The Republican governor said voters are more interested in leaders who make bold promises and keep them -- instead of being swept up in partisan politics. That's how Walker explained why both he and Democratic President Obama attracted many of the same voters in recent years.
Walker said Obama's mistake was to base too many decisions on politics. In the end, he says a leader's policies have to work.
Walker also addressed the 2016 presidential race, which he's thinking about entering. He repeated his recent comments that Republicans need to put up a governor with no ties to a federal government that voters have soured on.
Walker also expects Hillary Clinton to be the Democratic presidential nominee, calling her a product of Washington "for decades."
Viterbo will provide paid internships for business students
LA CROSSE -- A Wisconsin Catholic college says it will guarantee that all business students will get paid for their internships, starting next fall.
Viterbo University of La Crosse made the announcement Thursday. More businesses require students to work for free to get experience while in school.
Business school dean Tom Knothe said students should not have to choose between making money, and preparing for careers.
Viterbo requires business students to complete internships. About 70 percent of them came with wages last year.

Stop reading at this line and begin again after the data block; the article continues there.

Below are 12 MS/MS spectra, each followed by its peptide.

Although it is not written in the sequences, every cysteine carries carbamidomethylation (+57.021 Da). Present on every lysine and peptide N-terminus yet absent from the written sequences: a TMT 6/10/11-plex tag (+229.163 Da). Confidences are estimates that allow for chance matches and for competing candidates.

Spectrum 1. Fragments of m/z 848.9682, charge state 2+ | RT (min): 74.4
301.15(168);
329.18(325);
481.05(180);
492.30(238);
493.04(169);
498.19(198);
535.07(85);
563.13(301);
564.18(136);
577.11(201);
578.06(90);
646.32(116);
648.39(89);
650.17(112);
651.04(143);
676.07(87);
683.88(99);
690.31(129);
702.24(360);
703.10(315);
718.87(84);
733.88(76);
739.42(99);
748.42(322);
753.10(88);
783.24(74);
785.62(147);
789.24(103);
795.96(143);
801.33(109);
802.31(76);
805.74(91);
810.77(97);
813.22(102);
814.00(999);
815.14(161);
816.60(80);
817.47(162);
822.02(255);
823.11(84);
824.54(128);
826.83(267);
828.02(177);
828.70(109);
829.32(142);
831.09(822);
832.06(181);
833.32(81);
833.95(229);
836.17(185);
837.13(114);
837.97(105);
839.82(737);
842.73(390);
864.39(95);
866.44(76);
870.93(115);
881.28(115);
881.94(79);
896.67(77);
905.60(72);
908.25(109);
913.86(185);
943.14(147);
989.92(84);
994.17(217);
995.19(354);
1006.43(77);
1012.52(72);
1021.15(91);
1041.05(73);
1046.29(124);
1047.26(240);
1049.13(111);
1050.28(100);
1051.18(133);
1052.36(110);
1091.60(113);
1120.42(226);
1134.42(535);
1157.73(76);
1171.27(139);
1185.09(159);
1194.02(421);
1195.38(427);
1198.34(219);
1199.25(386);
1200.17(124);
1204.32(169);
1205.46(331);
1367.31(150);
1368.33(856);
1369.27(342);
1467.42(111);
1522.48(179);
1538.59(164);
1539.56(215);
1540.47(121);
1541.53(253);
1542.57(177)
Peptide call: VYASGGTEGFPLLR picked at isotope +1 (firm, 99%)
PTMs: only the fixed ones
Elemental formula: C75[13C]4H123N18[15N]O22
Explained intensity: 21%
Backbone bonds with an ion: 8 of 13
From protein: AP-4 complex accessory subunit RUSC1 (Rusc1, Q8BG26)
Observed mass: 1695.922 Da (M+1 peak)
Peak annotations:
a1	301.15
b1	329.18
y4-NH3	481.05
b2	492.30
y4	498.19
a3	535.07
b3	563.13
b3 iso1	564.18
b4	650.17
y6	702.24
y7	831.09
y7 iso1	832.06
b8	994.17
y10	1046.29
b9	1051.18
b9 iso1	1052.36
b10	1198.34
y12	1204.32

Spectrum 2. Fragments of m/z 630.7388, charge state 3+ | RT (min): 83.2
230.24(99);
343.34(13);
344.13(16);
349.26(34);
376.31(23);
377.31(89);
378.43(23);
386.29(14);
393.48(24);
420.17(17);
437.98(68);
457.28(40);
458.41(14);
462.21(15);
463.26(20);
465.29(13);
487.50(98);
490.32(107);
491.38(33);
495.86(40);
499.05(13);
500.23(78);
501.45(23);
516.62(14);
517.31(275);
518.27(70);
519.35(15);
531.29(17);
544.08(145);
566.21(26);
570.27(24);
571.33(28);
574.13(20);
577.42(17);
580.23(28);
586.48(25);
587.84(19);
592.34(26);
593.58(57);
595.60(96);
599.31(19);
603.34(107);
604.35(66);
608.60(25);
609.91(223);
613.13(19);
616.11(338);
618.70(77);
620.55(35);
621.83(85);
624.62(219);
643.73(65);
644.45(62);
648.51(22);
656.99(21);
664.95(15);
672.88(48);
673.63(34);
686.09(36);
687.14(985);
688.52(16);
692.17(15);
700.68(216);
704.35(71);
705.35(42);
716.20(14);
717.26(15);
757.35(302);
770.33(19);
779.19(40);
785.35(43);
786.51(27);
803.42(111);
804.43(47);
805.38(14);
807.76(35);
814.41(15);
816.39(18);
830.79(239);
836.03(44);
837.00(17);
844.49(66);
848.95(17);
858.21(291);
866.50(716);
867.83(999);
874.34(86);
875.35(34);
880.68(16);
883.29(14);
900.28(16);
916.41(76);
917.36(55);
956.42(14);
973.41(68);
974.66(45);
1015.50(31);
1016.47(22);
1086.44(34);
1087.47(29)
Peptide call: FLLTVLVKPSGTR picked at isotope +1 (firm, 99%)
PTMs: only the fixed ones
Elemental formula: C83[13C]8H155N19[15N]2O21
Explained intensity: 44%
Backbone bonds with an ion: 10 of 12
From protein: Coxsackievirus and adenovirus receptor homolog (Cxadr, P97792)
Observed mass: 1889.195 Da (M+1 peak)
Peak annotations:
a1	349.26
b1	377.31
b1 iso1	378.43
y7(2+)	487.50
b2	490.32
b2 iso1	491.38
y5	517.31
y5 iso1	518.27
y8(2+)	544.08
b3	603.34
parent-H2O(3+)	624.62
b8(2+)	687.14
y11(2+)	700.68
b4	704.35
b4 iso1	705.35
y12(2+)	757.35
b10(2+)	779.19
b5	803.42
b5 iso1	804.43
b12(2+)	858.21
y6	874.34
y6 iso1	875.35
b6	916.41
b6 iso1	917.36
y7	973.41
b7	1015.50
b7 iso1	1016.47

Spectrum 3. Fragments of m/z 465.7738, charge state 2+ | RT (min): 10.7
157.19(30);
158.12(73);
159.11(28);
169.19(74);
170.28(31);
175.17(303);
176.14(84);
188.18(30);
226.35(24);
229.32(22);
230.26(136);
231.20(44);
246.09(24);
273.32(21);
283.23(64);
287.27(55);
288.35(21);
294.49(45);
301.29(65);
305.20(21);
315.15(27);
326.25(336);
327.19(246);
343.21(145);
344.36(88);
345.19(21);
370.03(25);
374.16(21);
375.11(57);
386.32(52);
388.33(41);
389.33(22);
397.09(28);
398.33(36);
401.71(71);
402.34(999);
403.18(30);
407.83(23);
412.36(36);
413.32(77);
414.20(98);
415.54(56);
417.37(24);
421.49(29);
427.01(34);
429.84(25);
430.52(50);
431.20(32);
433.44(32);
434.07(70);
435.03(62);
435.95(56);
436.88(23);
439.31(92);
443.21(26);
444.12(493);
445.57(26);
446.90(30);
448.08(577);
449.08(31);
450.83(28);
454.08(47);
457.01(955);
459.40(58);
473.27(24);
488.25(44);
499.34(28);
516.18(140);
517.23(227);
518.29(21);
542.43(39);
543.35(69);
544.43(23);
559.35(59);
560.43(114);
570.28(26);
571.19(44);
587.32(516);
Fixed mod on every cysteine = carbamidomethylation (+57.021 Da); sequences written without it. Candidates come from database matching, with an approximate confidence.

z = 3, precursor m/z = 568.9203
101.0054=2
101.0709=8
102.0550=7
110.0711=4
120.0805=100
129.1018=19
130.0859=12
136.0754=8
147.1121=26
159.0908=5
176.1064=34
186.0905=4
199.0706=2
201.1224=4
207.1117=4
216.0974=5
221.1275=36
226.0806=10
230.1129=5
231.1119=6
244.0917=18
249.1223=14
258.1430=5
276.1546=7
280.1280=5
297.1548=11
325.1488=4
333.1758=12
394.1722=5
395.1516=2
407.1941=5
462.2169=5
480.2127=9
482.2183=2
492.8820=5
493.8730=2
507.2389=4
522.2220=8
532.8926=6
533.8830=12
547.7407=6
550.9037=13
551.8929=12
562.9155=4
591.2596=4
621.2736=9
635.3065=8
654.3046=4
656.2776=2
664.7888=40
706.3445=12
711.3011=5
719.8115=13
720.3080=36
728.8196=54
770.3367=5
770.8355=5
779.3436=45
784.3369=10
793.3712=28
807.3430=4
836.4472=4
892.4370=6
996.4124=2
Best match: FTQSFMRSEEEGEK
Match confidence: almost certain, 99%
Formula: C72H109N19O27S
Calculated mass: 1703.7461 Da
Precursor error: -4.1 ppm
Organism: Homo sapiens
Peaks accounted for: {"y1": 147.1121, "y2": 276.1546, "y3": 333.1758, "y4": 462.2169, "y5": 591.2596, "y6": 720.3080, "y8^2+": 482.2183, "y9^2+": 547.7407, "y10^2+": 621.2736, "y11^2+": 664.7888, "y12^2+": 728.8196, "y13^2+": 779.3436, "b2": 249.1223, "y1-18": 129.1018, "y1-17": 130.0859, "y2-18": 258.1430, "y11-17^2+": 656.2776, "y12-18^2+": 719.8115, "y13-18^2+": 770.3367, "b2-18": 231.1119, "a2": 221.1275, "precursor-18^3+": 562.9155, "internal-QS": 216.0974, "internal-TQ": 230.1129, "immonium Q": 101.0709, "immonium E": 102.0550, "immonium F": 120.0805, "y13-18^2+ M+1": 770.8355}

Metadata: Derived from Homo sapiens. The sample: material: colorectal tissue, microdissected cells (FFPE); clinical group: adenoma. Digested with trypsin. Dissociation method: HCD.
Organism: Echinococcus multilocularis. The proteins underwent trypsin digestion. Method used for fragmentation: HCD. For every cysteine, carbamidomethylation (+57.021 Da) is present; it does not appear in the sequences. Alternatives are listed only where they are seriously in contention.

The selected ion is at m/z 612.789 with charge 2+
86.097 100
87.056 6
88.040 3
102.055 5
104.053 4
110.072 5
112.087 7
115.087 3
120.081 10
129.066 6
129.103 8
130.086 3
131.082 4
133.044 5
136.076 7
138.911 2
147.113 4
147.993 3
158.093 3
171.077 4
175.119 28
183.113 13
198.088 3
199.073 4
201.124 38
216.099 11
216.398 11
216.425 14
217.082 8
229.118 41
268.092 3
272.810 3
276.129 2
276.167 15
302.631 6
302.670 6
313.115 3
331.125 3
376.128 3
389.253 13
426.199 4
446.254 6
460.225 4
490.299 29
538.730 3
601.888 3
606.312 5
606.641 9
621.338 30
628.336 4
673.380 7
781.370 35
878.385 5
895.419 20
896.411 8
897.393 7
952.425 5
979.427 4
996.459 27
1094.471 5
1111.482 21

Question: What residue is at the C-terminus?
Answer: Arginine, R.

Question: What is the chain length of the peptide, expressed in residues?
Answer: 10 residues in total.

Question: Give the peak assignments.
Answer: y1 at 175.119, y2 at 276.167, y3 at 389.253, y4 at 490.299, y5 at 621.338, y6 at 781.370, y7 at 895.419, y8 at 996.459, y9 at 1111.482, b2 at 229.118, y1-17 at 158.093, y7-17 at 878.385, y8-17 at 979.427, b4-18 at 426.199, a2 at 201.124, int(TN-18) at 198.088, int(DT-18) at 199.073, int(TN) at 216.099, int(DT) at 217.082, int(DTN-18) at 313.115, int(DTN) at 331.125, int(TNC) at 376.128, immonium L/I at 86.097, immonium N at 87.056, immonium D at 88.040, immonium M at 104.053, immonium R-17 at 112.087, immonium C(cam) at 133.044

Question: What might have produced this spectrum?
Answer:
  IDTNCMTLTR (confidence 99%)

Viterbo has over 2,800 students at campuses in La Crosse, West Allis, and Des Moines.
The school says it has grants to pay students who work in non-profit groups that cannot afford to hire interns.
Former Grantsburg teacher charged with abusing students
STILLWATER, Minn. -- A former teacher in northwest Wisconsin is charged with having sex with students at his home in Minnesota.
Washington County prosecutors filed two counts of third-degree criminal sex assault Thursday against 36-year-old Matthew Koenen of Stillwater.
Authorities said Koenen had relationships with several female students at Grantsburg High School in person, through text messages, and on the Internet.
Officials said it led to Koenen's sexual activity at his home, where he allegedly had sex with one student while his child was taking a nap. That reportedly happened in August of 2012. Koenen quit his teaching post at Grantsburg after the school district learned of the allegations. He was not in custody at last word.
-- Minnesota News Network
Apparent murder-suicide occurs in law office
OREGON -- Autopsies were scheduled Friday for an elderly couple killed in a murder-suicide near Oregon in Dane County.
Sheriff's officials said a legal client and his girlfriend walked into a law office Thursday and began arguing. The 68-year-old man then reportedly pulled a gun, shot his 63-year-old girlfriend, and then shot himself to death.